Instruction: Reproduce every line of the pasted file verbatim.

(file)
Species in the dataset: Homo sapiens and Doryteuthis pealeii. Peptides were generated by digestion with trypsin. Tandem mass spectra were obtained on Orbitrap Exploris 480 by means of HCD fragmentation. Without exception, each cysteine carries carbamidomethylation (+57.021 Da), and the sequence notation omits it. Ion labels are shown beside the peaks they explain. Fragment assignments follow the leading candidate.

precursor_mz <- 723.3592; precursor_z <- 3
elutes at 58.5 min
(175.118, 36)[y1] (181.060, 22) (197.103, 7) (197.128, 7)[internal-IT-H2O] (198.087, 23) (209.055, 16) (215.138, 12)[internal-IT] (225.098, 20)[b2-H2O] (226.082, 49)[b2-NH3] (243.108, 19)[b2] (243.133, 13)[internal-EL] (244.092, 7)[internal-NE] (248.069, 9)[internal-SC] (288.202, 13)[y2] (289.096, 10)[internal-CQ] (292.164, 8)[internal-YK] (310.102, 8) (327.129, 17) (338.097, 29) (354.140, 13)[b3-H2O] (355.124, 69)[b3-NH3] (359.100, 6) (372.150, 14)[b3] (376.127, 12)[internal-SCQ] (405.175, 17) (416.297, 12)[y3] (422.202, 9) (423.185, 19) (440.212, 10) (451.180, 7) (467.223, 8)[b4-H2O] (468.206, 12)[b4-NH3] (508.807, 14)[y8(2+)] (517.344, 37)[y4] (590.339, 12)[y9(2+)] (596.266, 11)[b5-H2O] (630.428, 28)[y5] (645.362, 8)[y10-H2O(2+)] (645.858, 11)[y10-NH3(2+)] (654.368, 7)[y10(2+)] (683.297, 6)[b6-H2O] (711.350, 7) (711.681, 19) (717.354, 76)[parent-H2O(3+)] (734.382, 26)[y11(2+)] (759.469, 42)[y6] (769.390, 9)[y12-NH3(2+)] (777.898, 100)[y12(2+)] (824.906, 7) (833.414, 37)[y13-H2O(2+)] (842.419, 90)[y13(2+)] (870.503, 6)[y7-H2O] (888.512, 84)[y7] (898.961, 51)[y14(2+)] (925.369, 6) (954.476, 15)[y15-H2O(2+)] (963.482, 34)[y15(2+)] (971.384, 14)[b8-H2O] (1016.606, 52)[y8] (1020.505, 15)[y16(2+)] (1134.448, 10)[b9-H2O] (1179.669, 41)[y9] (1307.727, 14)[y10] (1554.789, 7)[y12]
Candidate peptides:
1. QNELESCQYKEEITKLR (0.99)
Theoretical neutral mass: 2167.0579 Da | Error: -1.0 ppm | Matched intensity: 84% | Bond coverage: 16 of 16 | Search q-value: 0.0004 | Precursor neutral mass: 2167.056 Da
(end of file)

Species in the dataset: Homo sapiens and Doryteuthis pealeii. Peptides were generated by digestion with trypsin. Tandem mass spectra were obtained on Orbitrap Exploris 480 by means of HCD fragmentation. Without exception, each cysteine carries carbamidomethylation (+57.021 Da), and the sequence notation omits it. Ion labels are shown beside the peaks they explain. Fragment assignments follow the leading candidate.

precursor_mz <- 723.3592; precursor_z <- 3
elutes at 58.5 min
(175.118, 36)[y1] (181.060, 22) (197.103, 7) (197.128, 7)[internal-IT-H2O] (198.087, 23) (209.055, 16) (215.138, 12)[internal-IT] (225.098, 20)[b2-H2O] (226.082, 49)[b2-NH3] (243.108, 19)[b2] (243.133, 13)[internal-EL] (244.092, 7)[internal-NE] (248.069, 9)[internal-SC] (288.202, 13)[y2] (289.096, 10)[internal-CQ] (292.164, 8)[internal-YK] (310.102, 8) (327.129, 17) (338.097, 29) (354.140, 13)[b3-H2O] (355.124, 69)[b3-NH3] (359.100, 6) (372.150, 14)[b3] (376.127, 12)[internal-SCQ] (405.175, 17) (416.297, 12)[y3] (422.202, 9) (423.185, 19) (440.212, 10) (451.180, 7) (467.223, 8)[b4-H2O] (468.206, 12)[b4-NH3] (508.807, 14)[y8(2+)] (517.344, 37)[y4] (590.339, 12)[y9(2+)] (596.266, 11)[b5-H2O] (630.428, 28)[y5] (645.362, 8)[y10-H2O(2+)] (645.858, 11)[y10-NH3(2+)] (654.368, 7)[y10(2+)] (683.297, 6)[b6-H2O] (711.350, 7) (711.681, 19) (717.354, 76)[parent-H2O(3+)] (734.382, 26)[y11(2+)] (759.469, 42)[y6] (769.390, 9)[y12-NH3(2+)] (777.898, 100)[y12(2+)] (824.906, 7) (833.414, 37)[y13-H2O(2+)] (842.419, 90)[y13(2+)] (870.503, 6)[y7-H2O] (888.512, 84)[y7] (898.961, 51)[y14(2+)] (925.369, 6) (954.476, 15)[y15-H2O(2+)] (963.482, 34)[y15(2+)] (971.384, 14)[b8-H2O] (1016.606, 52)[y8] (1020.505, 15)[y16(2+)] (1134.448, 10)[b9-H2O] (1179.669, 41)[y9] (1307.727, 14)[y10] (1554.789, 7)[y12]
Candidate peptides:
1. QNELESCQYKEEITKLR (0.99)
Theoretical neutral mass: 2167.0579 Da | Error: -1.0 ppm | Matched intensity: 84% | Bond coverage: 16 of 16 | Search q-value: 0.0004 | Precursor neutral mass: 2167.056 Da